bw.write(stringToWrite); //Writing to the hard drive is slow, so by adding the stringToWrite in the above lopo (in RAM) we only write once.

You'll note that we use a class called BufferedWriter, which takes in an instance of a class called FileWriter. The names of these two classes, along with the name of the write() method are as expected. But do also note the BufferedWriter method close() which has to be used after finishing your writing operations. In fact, basically, it is the close() method which "flushes" the buffer, and actually writes the file to the hard drive; the write() simply adds to the buffer, kept in RAM, thereby limiting the number of times that the computer has to go through the slow process of moving data from the RAM to the hard drive - this, in fact is the whole idea of buffering.

(One cute analogy for buffering is when you are unpacking groceries and putting them away. You don't open the refrigerator every time you have something to put there, because you don't want all of the cold air escape from the fridge, so you "buffer" the things to go in the fridge on the kitchen counter, and then when you've got enough there to warrant opening the fridge and loading things in, you do - at that time, you "flush the buffer", and "write" your items to the fridge.)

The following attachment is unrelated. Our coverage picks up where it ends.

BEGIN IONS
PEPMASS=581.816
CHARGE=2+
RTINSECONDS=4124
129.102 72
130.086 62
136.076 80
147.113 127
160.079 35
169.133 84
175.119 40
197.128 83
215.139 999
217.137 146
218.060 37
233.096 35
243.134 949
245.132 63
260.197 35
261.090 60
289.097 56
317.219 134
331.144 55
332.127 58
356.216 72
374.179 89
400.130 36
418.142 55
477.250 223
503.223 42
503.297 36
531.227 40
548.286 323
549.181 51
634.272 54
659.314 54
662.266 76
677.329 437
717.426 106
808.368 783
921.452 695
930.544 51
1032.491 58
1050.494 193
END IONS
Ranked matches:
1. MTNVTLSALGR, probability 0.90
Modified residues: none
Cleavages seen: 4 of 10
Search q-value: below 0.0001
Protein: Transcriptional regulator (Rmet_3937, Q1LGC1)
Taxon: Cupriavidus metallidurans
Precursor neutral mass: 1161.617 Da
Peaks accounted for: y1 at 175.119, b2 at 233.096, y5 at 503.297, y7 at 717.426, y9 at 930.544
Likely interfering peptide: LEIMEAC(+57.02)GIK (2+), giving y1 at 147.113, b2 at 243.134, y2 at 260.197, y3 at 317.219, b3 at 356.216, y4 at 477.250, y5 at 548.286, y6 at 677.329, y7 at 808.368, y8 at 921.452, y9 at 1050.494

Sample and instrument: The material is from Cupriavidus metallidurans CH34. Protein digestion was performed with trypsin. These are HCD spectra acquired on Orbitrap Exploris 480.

Another Full Example, Using a Table:

234 private void saveAsMenuItemMouseReleased(java.awt.event.MouseEvent evt) {                                             
236         try {
238             JFileChooser jfc = new JFileChooser();
239             jfc.showSaveDialog(this);
240             BufferedWriter bw;
242             bw = new BufferedWriter(new FileWriter(jfc.getSelectedFile()));
242             String stringToWrite = "";
243             for (int row = 0; row < jTable1.getRowCount(); row++) {
244                 for (int col = 0; col < jTable1.getColumnCount(); col++) {
245                     stringToWrite = stringToWrite + jTable1.getValueAt(row, col) + ":";
246                 }
247             }
247             bw.write(stringToWrite);
248             bw.close();
250         } catch (Exception e) {
251             System.out.println("Error within saving.");
252         }
254     }                                            
256     private void openMenuItemMouseReleased(java.awt.event.MouseEvent evt) {                                           
259         try {
260             JFileChooser jfc = new JFileChooser();
261             jfc.showOpenDialog(this);
262             FileReader fr = new FileReader(jfc.getSelectedFile());
263             BufferedReader br = new BufferedReader(fr);
264             String readIn = br.readLine();
266             StringTokenizer st = new StringTokenizer(readIn, ":");
268             for (int row = 0; row < jTable2.getRowCount(); row++) {
269                 for (int col = 0; col < jTable2.getColumnCount(); col++) {
270                     jTable2.setValueAt(st.nextElement(), row, col);
271                 }
272             }
274         } catch (Exception e) {
275             System.out.println("Error in opening.");
276         }
277     }